EL LIMPIADOR, The Cleaner, written and directed by Adrian Saba is Peru’s Oscar Entry for the Best Foreign Language Film Award.
The Cleaner is about Eusebio, a quiet man, living his routine and solitary life even as the devastating, mysterious epidemic sweeping Lima keeps him busy from morning ‘til night. A forensic cleaner who sterilizes the apartments of the dead, Eusebio has more work than he can handle as Lima slowly crumbles. Accustomed as he is to working around those who can’t respond to him, Eusebio is understandably taken aback when he finds a young boy hiding deep in a closet at one of the apartments he is cleaning. Faced with caring for the youngster, Eusebio now finds himself challenged with the needs of the living and the empty cityscape of their dystopian drama.
Bijan Tehrani: How did you come up with the idea of “The Cleaner” and what inspired you to make the film.
Adrian Saba: I wanted to tell a story about finding our purpose, taking responsibility for it. I wanted to figure out what this implied. At the same time, I’m very curious about using cinema as a window that can transport us to another world, physically and emotionally.
BT: An amazing fact is that “The Cleaner” is a science fiction movie about now, and making this kind of film and make it believable is very hard, how did you manage to do this?
AS: I never realized I was making a science fiction movie until people started telling me after its first screenings and perhaps that is why. I wasn’t actively making a science fiction movie. And it’s not quite science fiction, or at least it doesn’t have all the stereotypes a science fiction film (because I wasn’t thinking about it) but it is a movie that happens in a world that doesn’t quite exist.
BT: How close is the final film to your original screenplay and how did you develop the characters?
AS: I can’t imagine my movie any different now. I don’t remember how it started, it all gets mixed up in the way. The movie evolves, it grows and there is only one way it can be. I wrote the film already thinking of my two main actors and also mostly all the supporting cast, I was lucky that almost all of them accepted to be in the film. I think that from the script I already imagined the characters quite well and tried to reflect it on their dialogs, or lack of them.
BT: Victor Prada has an amazing performance playing Eusebio as well as your child actor Adrian Du Bois as Joaquin. How did you go about casting the film and how did you work with your actors?
AS: We had 8 rehearsals with Victor Prada and Adrian Du Bois in which we would talk about overall ideas of the characters and then work very fine details, like the voice, the stance, having Victor eat with the left hand so that it felt more clumsy and brute due to the fact that Victor is actually right handed. So it was key to explore the big subjects that could be gathered in the soul of the actor and the little details that can build a character externally.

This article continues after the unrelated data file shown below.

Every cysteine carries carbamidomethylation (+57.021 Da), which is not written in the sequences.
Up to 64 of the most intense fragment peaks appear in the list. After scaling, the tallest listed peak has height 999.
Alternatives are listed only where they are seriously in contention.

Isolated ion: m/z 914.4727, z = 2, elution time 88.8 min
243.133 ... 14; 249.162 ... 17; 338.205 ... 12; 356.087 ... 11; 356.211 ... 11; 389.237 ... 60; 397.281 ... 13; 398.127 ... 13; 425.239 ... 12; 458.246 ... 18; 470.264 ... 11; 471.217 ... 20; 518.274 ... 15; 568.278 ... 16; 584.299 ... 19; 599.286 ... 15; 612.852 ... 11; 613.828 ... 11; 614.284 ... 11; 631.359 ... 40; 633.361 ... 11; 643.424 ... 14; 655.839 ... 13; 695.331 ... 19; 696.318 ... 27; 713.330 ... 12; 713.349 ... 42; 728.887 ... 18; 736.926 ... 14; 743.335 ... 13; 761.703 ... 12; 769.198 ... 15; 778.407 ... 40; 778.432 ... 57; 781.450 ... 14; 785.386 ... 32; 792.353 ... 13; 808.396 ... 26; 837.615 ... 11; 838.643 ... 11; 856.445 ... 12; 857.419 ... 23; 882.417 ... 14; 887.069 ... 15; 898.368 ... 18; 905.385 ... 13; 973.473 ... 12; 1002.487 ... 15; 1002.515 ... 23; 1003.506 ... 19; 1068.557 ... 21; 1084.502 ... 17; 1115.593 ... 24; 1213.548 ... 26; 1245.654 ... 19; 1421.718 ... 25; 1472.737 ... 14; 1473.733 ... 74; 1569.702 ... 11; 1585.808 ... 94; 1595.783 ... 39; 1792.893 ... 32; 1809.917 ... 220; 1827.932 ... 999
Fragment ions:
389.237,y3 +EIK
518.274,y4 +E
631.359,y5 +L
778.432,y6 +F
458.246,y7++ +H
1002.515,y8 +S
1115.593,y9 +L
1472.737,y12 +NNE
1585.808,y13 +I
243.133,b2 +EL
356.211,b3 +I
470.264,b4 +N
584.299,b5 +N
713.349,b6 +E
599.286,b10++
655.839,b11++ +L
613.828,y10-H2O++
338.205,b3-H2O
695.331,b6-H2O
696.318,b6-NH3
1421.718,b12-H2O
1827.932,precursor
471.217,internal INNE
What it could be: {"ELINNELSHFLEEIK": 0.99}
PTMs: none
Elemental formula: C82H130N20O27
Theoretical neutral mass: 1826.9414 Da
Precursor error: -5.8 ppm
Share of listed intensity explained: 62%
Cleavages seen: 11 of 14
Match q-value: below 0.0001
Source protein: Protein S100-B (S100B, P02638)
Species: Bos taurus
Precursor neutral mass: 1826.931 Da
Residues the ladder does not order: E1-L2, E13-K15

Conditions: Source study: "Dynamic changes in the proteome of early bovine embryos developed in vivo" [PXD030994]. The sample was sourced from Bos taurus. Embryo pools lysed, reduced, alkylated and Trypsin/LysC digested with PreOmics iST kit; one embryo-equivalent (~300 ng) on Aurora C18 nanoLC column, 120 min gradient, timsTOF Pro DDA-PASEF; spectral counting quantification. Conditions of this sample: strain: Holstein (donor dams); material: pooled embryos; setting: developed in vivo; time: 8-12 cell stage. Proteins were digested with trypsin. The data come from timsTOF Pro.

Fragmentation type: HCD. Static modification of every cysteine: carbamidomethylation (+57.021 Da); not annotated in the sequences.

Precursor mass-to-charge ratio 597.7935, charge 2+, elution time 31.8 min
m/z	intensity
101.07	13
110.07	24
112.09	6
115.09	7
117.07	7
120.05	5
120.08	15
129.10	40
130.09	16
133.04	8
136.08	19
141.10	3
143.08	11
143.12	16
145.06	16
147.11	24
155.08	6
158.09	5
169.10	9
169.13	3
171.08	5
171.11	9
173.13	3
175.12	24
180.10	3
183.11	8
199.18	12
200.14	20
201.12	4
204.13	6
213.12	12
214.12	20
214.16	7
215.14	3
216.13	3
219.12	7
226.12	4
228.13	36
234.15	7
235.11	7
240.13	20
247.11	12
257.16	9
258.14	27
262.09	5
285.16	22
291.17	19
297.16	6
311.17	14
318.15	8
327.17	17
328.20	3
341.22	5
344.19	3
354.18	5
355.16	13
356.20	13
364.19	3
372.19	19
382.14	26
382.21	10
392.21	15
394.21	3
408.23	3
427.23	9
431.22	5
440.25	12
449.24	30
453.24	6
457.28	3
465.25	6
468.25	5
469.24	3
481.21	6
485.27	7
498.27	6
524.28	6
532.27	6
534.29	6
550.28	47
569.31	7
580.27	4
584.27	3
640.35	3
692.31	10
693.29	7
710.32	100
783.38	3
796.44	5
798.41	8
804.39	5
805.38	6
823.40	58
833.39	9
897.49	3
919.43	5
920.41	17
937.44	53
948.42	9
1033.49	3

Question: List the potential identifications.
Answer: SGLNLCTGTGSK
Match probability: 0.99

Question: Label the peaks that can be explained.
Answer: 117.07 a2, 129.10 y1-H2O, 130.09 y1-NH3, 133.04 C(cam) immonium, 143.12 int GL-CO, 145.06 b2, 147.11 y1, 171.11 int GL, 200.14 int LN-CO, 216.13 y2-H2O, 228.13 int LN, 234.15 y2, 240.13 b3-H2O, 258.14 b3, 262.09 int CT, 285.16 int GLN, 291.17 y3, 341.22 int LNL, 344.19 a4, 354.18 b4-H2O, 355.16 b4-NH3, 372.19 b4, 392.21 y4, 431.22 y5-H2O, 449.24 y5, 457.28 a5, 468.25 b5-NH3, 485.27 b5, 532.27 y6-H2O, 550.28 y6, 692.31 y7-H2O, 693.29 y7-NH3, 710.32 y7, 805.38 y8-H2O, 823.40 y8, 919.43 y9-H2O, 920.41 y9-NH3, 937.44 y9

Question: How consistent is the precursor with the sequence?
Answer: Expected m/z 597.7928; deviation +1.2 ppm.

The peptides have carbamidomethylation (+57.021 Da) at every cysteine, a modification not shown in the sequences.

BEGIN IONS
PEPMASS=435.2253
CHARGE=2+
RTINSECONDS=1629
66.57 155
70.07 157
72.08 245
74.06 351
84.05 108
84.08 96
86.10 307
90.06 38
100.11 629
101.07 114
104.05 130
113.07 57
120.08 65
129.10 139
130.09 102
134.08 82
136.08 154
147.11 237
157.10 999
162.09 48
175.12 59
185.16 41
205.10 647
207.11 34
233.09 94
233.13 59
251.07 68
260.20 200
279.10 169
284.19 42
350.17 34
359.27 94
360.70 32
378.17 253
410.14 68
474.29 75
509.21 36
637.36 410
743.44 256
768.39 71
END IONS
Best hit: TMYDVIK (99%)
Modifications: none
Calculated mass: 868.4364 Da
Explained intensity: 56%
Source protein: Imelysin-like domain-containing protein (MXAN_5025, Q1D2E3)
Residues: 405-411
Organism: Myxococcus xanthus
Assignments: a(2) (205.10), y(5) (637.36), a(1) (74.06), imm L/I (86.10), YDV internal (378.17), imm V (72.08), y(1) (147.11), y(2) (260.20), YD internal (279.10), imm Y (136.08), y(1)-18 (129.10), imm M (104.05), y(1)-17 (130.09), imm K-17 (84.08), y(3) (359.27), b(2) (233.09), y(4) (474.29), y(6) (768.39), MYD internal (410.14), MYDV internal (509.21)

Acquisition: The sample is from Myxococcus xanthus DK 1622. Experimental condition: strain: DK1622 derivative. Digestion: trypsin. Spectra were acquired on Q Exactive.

BT: How was the relationship of Victor Prada and Adrian Du Bois on the set, did that help the performances?
AS: Both Victor and Adrian are wonderful people, very easy going and always happy to give their best. Victor and Adrian would goof around in between takes or while waiting, it was a great atmosphere not just for them but for me too. We had a lot of fun.
BT: You have a very unique visual style in “The Cleaner”, how did you come up with this visual style and how much working with Cesar Fe, your director of cinematography helped to achieve what you wanted?
AS: I love when your other teammates take out the best in you, and when my crew makes me a better director. Cesar was the first person I shared the idea with, he was there since the very beginning, and I think it shows. Before the screenplay was even finished I’d talk with him about the film and he’d listen. And once things were certain that we’d make the film he started asking lots of questions. We talked a lot about the visual style of the film. Cinematography is just as important as the dialogs, it’s just another language. We wanted to develop a dead world, where all the colors had been sucked out. We wanted to find a world without hard shadows, where the camera was distant and cold, just like the main character. We wanted to find symmetry in an asymmetric world. I general I wanted all the technical aspects of the film to be an extension of the anatomy of the character of Eusebio.
BT: How do you see the chances of “The Cleaner” nomination for Best Foreign Language Film Award or winning it?
AS: I think we’re a small movie with a lot of heart. The movie has been a big surprise for me and the world since it premiered. It has been growing slowly and steadily, and hopefully it can keep on growing!
BT: Please tell us about your future projects.
AS: I’m working on my next film titled Donde Sueñan los Salvajes which is also set in Lima about dreams and kids. We’re looking to shoot beginning 2015. We’re basically waiting for the money and the summer; it’s a movie I need to shoot during the Peruvian summer because the summer light and weather is very important for this story.